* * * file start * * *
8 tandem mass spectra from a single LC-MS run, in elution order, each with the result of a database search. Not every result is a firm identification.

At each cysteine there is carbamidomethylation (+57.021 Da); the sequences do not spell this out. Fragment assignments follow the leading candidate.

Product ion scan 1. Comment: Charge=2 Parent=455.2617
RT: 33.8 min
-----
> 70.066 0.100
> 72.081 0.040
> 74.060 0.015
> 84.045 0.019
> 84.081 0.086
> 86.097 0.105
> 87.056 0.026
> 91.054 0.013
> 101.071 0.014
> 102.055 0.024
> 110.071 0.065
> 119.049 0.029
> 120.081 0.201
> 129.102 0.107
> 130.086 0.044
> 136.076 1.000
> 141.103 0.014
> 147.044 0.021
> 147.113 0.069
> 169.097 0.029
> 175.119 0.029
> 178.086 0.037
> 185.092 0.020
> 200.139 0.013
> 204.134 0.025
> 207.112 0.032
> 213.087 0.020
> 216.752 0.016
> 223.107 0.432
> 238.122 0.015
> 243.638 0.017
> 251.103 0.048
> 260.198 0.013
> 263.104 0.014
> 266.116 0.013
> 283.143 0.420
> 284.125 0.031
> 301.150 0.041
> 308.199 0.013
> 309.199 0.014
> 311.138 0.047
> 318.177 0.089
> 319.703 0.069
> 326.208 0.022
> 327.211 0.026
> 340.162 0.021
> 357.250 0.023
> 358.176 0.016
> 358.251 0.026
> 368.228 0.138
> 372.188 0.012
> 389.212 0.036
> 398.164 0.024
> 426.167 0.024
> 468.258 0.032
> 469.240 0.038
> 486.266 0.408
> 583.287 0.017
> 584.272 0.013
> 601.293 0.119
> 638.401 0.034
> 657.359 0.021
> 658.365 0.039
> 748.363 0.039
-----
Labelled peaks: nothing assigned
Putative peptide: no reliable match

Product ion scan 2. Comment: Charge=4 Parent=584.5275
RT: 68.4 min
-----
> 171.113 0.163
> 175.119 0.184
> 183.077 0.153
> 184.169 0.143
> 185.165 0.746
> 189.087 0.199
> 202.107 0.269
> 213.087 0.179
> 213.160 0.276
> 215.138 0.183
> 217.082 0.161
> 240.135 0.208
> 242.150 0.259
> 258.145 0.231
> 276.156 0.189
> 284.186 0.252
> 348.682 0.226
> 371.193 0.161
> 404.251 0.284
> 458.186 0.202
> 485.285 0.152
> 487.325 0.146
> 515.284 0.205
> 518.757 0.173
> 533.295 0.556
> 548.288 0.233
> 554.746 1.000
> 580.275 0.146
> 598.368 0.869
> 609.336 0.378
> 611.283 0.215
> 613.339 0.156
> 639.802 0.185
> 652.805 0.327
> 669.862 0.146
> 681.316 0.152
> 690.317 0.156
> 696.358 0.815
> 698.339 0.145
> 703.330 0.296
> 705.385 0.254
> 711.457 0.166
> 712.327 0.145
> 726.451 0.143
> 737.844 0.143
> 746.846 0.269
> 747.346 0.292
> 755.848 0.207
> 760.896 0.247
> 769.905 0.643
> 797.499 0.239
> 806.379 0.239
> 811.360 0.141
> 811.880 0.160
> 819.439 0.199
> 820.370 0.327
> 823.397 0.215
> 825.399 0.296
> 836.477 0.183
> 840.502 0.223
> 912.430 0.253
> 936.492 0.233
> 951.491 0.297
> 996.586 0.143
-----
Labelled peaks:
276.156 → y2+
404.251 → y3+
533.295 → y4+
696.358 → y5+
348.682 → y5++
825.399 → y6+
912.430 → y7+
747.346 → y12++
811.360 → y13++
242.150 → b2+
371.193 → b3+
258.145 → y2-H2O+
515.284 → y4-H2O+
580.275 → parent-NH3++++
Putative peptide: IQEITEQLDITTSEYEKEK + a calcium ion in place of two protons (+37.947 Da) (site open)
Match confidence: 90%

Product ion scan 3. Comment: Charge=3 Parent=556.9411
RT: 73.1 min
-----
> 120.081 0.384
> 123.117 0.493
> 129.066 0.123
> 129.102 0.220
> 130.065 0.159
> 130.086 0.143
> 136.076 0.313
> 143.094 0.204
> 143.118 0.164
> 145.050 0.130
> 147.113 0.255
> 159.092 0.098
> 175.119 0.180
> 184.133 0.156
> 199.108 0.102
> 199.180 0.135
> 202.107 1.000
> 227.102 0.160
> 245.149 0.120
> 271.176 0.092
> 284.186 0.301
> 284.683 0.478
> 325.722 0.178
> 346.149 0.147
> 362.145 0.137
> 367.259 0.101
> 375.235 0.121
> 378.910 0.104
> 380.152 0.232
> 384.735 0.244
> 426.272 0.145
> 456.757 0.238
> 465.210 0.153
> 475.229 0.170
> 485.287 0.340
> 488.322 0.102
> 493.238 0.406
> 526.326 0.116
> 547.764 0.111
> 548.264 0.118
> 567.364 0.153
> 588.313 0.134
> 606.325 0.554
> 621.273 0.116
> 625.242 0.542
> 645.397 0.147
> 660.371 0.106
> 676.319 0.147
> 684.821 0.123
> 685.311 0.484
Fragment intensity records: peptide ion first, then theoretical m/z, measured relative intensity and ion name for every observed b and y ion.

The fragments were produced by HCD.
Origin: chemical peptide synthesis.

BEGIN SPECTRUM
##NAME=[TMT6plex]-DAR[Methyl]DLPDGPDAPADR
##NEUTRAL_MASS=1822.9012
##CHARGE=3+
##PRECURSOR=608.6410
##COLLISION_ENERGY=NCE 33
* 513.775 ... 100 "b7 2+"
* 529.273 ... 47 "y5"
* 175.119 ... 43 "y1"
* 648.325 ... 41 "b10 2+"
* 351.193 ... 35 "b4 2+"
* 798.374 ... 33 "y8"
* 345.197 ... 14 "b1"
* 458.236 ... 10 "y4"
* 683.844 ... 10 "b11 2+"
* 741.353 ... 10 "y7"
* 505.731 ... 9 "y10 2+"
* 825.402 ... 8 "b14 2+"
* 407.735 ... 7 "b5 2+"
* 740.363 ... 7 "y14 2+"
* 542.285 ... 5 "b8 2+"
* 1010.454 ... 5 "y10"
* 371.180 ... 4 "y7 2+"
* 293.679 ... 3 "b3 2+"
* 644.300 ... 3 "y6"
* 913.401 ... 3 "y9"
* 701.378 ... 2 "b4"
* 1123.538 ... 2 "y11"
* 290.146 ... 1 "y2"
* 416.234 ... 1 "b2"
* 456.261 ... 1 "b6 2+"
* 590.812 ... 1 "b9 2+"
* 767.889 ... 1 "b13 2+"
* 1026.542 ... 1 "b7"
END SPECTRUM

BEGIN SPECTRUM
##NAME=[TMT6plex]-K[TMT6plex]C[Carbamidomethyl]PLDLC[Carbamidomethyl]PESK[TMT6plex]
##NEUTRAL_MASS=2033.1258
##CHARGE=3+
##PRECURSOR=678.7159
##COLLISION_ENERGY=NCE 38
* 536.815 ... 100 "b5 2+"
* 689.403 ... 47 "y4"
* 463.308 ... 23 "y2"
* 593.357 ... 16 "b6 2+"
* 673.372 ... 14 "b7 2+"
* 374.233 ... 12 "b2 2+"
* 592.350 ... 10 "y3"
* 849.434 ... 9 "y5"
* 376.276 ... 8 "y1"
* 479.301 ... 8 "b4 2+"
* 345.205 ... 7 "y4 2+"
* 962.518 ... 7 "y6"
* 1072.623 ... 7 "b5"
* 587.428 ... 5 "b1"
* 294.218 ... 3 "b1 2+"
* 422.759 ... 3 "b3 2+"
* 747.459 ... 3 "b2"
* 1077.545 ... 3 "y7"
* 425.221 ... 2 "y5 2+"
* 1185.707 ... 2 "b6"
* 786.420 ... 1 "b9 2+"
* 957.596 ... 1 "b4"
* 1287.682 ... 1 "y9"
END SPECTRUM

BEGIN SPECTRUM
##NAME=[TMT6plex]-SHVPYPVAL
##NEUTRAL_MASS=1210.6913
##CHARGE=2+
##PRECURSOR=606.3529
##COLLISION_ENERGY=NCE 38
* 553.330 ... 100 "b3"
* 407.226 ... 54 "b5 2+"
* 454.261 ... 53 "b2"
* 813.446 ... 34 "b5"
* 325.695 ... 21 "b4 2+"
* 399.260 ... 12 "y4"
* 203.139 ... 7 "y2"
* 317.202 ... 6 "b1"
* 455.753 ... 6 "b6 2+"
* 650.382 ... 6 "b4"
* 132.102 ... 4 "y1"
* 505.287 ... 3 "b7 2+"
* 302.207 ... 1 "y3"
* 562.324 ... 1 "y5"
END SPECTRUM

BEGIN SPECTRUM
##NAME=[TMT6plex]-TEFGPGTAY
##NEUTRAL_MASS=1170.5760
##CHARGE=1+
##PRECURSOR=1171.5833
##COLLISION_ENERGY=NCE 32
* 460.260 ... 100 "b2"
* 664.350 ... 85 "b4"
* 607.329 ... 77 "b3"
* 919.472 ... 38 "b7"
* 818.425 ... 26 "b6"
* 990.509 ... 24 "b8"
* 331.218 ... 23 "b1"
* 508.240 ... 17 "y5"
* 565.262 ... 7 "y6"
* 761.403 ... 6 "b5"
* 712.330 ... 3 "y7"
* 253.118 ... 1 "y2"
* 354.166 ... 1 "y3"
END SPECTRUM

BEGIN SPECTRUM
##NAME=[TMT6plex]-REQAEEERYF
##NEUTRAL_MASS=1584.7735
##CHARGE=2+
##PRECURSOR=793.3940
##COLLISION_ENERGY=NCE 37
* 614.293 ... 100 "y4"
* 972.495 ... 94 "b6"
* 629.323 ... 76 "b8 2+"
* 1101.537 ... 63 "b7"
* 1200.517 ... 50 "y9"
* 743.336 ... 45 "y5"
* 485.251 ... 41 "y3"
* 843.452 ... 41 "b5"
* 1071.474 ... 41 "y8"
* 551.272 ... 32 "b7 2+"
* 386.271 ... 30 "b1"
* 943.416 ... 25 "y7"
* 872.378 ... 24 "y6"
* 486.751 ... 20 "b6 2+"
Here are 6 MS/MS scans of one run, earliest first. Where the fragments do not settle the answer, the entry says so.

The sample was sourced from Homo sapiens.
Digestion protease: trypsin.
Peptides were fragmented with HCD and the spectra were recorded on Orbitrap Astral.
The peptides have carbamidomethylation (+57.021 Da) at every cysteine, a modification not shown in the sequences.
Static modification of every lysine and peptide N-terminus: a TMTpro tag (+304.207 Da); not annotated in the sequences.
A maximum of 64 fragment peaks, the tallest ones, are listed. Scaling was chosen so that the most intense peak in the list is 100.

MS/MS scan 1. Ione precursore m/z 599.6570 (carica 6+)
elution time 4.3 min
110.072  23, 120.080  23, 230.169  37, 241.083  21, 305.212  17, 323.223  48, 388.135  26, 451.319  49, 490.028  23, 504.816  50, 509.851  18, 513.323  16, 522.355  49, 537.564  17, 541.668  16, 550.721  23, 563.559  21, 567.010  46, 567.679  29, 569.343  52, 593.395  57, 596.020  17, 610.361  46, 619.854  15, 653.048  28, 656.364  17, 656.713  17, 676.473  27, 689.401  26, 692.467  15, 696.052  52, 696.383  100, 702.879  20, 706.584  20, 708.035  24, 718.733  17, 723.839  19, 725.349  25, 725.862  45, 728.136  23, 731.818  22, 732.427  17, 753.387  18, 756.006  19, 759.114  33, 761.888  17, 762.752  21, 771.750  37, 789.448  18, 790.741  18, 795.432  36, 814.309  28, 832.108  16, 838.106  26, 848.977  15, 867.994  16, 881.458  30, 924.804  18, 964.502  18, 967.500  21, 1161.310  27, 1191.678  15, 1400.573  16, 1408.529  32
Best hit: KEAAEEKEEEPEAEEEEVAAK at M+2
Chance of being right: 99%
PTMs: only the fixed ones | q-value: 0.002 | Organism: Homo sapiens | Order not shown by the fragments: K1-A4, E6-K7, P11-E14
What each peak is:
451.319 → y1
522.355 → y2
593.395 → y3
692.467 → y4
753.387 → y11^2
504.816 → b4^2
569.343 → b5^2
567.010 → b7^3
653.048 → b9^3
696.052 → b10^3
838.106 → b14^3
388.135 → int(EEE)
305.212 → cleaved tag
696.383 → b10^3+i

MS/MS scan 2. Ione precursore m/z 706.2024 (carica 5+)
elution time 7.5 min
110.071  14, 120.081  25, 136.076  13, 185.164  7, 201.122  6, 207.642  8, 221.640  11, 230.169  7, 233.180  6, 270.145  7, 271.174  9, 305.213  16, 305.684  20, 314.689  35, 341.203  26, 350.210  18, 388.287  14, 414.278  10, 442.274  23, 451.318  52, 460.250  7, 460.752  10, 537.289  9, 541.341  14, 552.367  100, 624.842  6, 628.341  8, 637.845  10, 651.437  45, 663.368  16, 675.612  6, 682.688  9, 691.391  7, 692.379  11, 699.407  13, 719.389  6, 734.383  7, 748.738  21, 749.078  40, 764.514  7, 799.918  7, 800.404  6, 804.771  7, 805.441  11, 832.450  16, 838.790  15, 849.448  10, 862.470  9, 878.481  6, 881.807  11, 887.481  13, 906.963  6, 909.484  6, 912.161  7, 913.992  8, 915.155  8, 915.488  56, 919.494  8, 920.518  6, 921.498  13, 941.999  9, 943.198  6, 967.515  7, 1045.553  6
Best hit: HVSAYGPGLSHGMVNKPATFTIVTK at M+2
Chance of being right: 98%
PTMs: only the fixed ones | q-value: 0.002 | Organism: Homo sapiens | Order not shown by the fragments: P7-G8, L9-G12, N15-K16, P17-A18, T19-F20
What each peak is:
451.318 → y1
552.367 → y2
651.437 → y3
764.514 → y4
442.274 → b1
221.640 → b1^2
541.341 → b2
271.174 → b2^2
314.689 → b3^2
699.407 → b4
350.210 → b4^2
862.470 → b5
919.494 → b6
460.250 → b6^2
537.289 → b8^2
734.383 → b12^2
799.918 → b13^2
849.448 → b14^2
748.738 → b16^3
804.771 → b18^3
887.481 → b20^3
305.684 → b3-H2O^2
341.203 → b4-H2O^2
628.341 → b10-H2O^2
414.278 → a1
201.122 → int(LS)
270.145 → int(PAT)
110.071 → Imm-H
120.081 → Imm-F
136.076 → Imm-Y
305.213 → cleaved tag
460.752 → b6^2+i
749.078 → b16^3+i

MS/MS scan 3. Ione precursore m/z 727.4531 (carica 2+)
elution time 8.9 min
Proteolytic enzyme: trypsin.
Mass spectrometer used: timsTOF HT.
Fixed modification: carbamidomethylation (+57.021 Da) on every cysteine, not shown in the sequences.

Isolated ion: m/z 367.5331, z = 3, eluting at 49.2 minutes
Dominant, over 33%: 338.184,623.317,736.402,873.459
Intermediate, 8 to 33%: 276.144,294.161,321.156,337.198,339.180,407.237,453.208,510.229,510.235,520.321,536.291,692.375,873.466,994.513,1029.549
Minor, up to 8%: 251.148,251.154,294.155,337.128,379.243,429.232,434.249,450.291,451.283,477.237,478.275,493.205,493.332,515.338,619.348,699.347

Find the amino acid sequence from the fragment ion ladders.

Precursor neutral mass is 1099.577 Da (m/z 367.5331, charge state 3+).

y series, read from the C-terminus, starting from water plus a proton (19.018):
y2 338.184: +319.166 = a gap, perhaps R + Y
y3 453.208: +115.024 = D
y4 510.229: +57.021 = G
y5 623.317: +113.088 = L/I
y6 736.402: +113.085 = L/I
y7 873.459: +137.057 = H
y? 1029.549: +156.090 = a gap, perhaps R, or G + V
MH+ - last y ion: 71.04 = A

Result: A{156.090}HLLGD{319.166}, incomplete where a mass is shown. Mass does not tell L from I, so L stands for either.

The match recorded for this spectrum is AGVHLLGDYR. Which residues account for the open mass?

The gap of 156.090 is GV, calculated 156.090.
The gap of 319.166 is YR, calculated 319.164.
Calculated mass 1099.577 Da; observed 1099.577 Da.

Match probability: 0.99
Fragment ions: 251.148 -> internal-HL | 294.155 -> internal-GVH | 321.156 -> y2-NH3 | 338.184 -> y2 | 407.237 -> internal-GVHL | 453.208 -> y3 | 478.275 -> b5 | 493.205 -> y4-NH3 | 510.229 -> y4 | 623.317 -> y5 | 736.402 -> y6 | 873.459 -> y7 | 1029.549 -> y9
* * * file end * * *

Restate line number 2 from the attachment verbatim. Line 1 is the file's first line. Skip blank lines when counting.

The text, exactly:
At each cysteine there is carbamidomethylation (+57.021 Da); the sequences do not spell this out. Fragment assignments follow the leading candidate.